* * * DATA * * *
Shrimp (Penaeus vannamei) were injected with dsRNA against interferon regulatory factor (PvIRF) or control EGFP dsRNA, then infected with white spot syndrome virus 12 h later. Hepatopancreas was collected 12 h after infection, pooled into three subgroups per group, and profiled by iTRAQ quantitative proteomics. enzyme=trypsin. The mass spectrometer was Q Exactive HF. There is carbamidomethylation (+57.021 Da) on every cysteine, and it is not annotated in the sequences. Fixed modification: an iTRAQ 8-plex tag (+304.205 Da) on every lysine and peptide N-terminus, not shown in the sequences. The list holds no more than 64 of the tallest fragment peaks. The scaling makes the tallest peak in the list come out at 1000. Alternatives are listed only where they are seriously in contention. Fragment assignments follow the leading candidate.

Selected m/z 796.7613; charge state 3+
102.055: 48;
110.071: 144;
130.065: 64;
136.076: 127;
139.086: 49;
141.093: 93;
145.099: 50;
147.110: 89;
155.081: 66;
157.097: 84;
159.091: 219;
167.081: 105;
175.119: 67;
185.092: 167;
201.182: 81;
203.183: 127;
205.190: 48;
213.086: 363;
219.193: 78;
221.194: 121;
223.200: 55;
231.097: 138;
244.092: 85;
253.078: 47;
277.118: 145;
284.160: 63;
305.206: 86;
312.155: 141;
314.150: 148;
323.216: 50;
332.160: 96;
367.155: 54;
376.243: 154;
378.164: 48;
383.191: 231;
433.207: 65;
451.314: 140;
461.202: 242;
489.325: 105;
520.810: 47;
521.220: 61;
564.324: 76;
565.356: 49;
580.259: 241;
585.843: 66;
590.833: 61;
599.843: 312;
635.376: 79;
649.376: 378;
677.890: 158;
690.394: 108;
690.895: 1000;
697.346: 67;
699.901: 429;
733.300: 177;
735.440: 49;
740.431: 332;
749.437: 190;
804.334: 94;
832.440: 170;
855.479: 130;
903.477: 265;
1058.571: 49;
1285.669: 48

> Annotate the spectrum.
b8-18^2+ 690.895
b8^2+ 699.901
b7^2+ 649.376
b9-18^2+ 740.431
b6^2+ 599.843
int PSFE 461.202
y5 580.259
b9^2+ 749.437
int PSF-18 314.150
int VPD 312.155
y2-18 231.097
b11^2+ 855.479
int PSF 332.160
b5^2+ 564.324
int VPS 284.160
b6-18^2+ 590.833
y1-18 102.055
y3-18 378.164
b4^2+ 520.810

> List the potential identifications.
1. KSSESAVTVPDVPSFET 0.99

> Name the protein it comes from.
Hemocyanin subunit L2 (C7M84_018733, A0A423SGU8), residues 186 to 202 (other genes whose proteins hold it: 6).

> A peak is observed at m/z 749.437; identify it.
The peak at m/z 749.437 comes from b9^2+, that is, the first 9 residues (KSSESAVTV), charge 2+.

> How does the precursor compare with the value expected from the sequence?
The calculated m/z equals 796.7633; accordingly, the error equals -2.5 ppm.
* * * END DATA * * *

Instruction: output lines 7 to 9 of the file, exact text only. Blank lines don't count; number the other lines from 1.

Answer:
139.086: 49;
141.093: 93;
145.099: 50;